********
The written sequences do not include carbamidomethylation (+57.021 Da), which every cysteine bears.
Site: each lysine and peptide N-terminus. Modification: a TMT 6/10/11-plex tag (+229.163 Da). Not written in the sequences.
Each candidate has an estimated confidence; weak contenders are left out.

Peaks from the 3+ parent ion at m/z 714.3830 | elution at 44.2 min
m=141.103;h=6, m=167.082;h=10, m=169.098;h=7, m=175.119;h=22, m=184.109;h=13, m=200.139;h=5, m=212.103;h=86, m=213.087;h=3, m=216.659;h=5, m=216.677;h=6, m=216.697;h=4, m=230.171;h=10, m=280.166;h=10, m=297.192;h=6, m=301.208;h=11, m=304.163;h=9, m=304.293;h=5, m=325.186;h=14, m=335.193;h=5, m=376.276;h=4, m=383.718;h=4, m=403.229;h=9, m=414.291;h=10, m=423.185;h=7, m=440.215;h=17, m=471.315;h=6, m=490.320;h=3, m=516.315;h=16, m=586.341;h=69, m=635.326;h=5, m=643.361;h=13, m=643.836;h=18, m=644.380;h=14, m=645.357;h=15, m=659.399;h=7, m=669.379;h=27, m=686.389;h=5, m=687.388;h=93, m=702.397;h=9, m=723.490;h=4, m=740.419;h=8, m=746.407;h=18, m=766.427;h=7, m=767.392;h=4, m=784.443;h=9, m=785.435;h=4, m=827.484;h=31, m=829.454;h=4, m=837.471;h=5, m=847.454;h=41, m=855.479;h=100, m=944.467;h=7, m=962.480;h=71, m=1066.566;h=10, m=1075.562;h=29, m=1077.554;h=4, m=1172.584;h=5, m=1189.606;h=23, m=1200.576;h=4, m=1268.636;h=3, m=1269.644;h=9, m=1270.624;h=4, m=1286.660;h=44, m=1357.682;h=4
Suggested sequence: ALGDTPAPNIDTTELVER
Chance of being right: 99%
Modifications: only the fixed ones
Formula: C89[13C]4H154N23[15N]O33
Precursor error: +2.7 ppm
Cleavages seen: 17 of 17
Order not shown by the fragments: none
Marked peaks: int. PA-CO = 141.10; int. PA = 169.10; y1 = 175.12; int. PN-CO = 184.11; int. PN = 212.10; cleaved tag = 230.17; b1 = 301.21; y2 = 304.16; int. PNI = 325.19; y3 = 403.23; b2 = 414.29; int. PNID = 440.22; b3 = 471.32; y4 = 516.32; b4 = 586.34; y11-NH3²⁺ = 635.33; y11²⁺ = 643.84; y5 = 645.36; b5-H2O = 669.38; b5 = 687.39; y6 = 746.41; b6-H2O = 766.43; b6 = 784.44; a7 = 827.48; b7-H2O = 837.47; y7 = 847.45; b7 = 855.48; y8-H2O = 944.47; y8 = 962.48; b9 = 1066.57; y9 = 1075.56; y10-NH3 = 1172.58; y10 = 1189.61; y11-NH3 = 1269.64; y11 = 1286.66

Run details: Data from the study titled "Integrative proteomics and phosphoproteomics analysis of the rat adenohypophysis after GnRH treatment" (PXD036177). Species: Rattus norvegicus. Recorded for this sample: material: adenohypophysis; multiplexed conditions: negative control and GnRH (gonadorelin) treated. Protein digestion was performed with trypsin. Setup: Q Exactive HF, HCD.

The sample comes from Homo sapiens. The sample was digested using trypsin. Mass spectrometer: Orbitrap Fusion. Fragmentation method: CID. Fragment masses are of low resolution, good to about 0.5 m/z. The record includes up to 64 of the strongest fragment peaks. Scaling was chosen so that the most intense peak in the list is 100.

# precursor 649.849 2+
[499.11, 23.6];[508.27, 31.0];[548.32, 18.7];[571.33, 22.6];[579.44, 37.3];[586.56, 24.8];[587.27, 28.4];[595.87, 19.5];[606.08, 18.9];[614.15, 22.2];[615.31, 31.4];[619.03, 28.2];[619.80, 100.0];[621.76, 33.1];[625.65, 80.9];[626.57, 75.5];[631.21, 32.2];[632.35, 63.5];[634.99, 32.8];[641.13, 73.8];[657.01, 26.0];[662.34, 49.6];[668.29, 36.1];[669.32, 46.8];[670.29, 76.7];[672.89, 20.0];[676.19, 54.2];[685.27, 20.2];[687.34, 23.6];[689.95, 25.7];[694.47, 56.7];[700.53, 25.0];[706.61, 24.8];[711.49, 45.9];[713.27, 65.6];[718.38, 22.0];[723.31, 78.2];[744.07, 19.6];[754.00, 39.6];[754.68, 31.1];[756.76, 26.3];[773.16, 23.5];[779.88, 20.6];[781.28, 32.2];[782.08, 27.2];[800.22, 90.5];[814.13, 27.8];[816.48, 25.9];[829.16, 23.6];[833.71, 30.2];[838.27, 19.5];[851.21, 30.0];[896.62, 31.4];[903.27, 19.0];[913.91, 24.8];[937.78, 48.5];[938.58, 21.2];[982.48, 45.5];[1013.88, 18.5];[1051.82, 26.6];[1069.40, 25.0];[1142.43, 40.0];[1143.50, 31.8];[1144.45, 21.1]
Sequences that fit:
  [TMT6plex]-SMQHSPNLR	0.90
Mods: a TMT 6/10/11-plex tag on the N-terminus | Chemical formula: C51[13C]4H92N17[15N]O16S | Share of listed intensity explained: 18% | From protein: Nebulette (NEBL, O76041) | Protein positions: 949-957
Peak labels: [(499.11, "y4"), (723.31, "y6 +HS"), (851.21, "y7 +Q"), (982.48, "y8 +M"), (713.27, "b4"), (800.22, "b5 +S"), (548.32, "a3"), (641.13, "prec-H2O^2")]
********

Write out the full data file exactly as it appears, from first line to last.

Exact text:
The written sequences do not include carbamidomethylation (+57.021 Da), which every cysteine bears.
Site: each lysine and peptide N-terminus. Modification: a TMT 6/10/11-plex tag (+229.163 Da). Not written in the sequences.
Each candidate has an estimated confidence; weak contenders are left out.

Peaks from the 3+ parent ion at m/z 714.3830 | elution at 44.2 min
m=141.103;h=6, m=167.082;h=10, m=169.098;h=7, m=175.119;h=22, m=184.109;h=13, m=200.139;h=5, m=212.103;h=86, m=213.087;h=3, m=216.659;h=5, m=216.677;h=6, m=216.697;h=4, m=230.171;h=10, m=280.166;h=10, m=297.192;h=6, m=301.208;h=11, m=304.163;h=9, m=304.293;h=5, m=325.186;h=14, m=335.193;h=5, m=376.276;h=4, m=383.718;h=4, m=403.229;h=9, m=414.291;h=10, m=423.185;h=7, m=440.215;h=17, m=471.315;h=6, m=490.320;h=3, m=516.315;h=16, m=586.341;h=69, m=635.326;h=5, m=643.361;h=13, m=643.836;h=18, m=644.380;h=14, m=645.357;h=15, m=659.399;h=7, m=669.379;h=27, m=686.389;h=5, m=687.388;h=93, m=702.397;h=9, m=723.490;h=4, m=740.419;h=8, m=746.407;h=18, m=766.427;h=7, m=767.392;h=4, m=784.443;h=9, m=785.435;h=4, m=827.484;h=31, m=829.454;h=4, m=837.471;h=5, m=847.454;h=41, m=855.479;h=100, m=944.467;h=7, m=962.480;h=71, m=1066.566;h=10, m=1075.562;h=29, m=1077.554;h=4, m=1172.584;h=5, m=1189.606;h=23, m=1200.576;h=4, m=1268.636;h=3, m=1269.644;h=9, m=1270.624;h=4, m=1286.660;h=44, m=1357.682;h=4
Suggested sequence: ALGDTPAPNIDTTELVER
Chance of being right: 99%
Modifications: only the fixed ones
Formula: C89[13C]4H154N23[15N]O33
Precursor error: +2.7 ppm
Cleavages seen: 17 of 17
Order not shown by the fragments: none
Marked peaks: int. PA-CO = 141.10; int. PA = 169.10; y1 = 175.12; int. PN-CO = 184.11; int. PN = 212.10; cleaved tag = 230.17; b1 = 301.21; y2 = 304.16; int. PNI = 325.19; y3 = 403.23; b2 = 414.29; int. PNID = 440.22; b3 = 471.32; y4 = 516.32; b4 = 586.34; y11-NH3²⁺ = 635.33; y11²⁺ = 643.84; y5 = 645.36; b5-H2O = 669.38; b5 = 687.39; y6 = 746.41; b6-H2O = 766.43; b6 = 784.44; a7 = 827.48; b7-H2O = 837.47; y7 = 847.45; b7 = 855.48; y8-H2O = 944.47; y8 = 962.48; b9 = 1066.57; y9 = 1075.56; y10-NH3 = 1172.58; y10 = 1189.61; y11-NH3 = 1269.64; y11 = 1286.66

Run details: Data from the study titled "Integrative proteomics and phosphoproteomics analysis of the rat adenohypophysis after GnRH treatment" (PXD036177). Species: Rattus norvegicus. Recorded for this sample: material: adenohypophysis; multiplexed conditions: negative control and GnRH (gonadorelin) treated. Protein digestion was performed with trypsin. Setup: Q Exactive HF, HCD.

The sample comes from Homo sapiens. The sample was digested using trypsin. Mass spectrometer: Orbitrap Fusion. Fragmentation method: CID. Fragment masses are of low resolution, good to about 0.5 m/z. The record includes up to 64 of the strongest fragment peaks. Scaling was chosen so that the most intense peak in the list is 100.

# precursor 649.849 2+
[499.11, 23.6];[508.27, 31.0];[548.32, 18.7];[571.33, 22.6];[579.44, 37.3];[586.56, 24.8];[587.27, 28.4];[595.87, 19.5];[606.08, 18.9];[614.15, 22.2];[615.31, 31.4];[619.03, 28.2];[619.80, 100.0];[621.76, 33.1];[625.65, 80.9];[626.57, 75.5];[631.21, 32.2];[632.35, 63.5];[634.99, 32.8];[641.13, 73.8];[657.01, 26.0];[662.34, 49.6];[668.29, 36.1];[669.32, 46.8];[670.29, 76.7];[672.89, 20.0];[676.19, 54.2];[685.27, 20.2];[687.34, 23.6];[689.95, 25.7];[694.47, 56.7];[700.53, 25.0];[706.61, 24.8];[711.49, 45.9];[713.27, 65.6];[718.38, 22.0];[723.31, 78.2];[744.07, 19.6];[754.00, 39.6];[754.68, 31.1];[756.76, 26.3];[773.16, 23.5];[779.88, 20.6];[781.28, 32.2];[782.08, 27.2];[800.22, 90.5];[814.13, 27.8];[816.48, 25.9];[829.16, 23.6];[833.71, 30.2];[838.27, 19.5];[851.21, 30.0];[896.62, 31.4];[903.27, 19.0];[913.91, 24.8];[937.78, 48.5];[938.58, 21.2];[982.48, 45.5];[1013.88, 18.5];[1051.82, 26.6];[1069.40, 25.0];[1142.43, 40.0];[1143.50, 31.8];[1144.45, 21.1]
Sequences that fit:
  [TMT6plex]-SMQHSPNLR	0.90
Mods: a TMT 6/10/11-plex tag on the N-terminus | Chemical formula: C51[13C]4H92N17[15N]O16S | Share of listed intensity explained: 18% | From protein: Nebulette (NEBL, O76041) | Protein positions: 949-957
Peak labels: [(499.11, "y4"), (723.31, "y6 +HS"), (851.21, "y7 +Q"), (982.48, "y8 +M"), (713.27, "b4"), (800.22, "b5 +S"), (548.32, "a3"), (641.13, "prec-H2O^2")]